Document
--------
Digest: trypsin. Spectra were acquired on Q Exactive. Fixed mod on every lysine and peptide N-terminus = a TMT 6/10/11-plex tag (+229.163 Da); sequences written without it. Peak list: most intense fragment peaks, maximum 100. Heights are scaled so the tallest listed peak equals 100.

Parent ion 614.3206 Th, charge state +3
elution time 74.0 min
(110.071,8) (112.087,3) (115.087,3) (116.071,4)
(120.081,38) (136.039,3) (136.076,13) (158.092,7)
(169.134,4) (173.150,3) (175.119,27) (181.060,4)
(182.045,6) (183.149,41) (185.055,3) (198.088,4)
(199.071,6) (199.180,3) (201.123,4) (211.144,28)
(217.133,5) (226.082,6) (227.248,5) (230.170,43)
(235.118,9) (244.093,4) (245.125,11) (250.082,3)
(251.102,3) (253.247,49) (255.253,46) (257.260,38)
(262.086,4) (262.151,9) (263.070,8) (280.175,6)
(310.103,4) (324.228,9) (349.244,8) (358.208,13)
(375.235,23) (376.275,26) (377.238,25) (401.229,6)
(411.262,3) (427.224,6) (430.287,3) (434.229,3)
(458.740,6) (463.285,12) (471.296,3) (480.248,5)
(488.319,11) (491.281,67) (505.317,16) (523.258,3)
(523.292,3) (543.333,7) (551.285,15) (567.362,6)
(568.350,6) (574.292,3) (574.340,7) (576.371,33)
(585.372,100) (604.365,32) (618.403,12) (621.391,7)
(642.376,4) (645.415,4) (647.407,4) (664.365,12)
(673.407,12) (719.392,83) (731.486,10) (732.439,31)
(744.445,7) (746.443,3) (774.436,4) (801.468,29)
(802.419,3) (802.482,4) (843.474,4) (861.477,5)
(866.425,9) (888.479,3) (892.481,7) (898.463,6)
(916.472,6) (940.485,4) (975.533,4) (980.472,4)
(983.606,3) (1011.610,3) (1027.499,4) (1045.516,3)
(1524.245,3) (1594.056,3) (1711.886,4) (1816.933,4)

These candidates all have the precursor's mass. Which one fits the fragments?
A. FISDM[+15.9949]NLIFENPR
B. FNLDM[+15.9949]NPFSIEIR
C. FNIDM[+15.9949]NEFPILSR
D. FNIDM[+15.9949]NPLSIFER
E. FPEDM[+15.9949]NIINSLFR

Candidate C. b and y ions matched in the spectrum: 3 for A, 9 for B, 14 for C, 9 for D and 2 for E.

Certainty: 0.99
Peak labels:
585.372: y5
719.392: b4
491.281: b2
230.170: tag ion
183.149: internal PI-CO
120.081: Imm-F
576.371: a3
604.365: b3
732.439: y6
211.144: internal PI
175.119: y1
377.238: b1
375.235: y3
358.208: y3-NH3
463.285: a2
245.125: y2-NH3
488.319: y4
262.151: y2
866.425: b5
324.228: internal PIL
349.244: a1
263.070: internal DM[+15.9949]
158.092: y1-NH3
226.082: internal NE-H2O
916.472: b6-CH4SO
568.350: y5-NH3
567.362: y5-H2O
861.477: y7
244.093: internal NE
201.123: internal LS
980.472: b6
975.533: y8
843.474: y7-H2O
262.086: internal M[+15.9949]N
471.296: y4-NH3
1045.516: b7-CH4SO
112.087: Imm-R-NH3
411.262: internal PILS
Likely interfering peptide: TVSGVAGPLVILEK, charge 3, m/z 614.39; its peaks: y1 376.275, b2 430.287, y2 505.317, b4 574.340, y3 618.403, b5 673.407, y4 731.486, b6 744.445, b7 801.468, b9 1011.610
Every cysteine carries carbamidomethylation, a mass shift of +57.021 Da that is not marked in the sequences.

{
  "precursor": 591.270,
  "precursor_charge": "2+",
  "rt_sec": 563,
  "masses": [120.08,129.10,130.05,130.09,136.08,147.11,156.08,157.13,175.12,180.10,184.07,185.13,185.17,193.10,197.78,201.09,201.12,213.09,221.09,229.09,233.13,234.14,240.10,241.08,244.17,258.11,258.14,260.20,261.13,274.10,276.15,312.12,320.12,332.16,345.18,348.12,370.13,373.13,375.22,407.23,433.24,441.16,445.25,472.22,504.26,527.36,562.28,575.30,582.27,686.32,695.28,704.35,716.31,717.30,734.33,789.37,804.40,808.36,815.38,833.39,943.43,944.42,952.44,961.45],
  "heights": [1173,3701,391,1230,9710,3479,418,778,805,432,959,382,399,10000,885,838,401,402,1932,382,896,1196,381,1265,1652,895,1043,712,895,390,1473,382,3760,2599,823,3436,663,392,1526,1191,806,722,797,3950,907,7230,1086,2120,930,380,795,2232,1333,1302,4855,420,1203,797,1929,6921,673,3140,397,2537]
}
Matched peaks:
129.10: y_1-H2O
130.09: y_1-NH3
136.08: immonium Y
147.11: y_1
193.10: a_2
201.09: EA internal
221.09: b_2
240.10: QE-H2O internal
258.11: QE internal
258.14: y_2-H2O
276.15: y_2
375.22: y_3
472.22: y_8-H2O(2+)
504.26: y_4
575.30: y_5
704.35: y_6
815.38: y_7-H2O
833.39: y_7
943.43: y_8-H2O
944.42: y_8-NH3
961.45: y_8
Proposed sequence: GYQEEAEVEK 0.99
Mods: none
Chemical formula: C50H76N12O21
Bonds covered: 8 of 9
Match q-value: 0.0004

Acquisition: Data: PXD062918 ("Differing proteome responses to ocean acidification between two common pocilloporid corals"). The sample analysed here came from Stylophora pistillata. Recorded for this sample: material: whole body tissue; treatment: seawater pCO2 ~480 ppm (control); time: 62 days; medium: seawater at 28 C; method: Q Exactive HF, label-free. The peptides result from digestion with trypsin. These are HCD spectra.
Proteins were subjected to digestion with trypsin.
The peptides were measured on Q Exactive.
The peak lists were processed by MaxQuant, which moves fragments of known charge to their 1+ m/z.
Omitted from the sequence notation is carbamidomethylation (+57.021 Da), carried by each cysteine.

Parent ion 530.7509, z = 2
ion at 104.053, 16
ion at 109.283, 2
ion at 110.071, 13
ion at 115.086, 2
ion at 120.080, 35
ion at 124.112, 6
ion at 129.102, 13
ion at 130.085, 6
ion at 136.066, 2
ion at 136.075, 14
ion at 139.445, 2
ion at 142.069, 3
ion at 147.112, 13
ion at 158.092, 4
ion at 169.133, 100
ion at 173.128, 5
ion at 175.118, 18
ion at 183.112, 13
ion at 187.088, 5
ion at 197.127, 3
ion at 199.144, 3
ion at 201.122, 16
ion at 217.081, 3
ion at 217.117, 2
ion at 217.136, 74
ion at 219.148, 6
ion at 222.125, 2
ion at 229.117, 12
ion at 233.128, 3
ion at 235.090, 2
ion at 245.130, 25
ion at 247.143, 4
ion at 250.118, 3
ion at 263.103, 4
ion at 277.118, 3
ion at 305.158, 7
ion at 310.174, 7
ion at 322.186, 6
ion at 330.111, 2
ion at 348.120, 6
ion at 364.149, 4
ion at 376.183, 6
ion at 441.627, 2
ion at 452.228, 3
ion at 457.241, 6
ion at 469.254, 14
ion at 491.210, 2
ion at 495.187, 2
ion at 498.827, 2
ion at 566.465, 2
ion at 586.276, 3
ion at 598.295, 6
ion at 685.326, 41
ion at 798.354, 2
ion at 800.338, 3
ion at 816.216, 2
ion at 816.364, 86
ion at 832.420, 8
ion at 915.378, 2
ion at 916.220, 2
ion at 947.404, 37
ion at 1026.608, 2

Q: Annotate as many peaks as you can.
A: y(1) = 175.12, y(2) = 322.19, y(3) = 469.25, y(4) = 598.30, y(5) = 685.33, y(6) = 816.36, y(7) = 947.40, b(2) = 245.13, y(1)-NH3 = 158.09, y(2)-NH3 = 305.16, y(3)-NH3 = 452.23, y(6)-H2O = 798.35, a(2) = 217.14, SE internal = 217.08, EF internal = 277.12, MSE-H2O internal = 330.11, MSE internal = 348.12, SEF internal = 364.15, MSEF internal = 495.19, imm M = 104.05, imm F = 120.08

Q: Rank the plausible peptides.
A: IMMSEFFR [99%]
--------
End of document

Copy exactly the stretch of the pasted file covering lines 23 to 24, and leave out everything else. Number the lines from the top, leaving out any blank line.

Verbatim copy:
(744.445,7) (746.443,3) (774.436,4) (801.468,29)
(802.419,3) (802.482,4) (843.474,4) (861.477,5)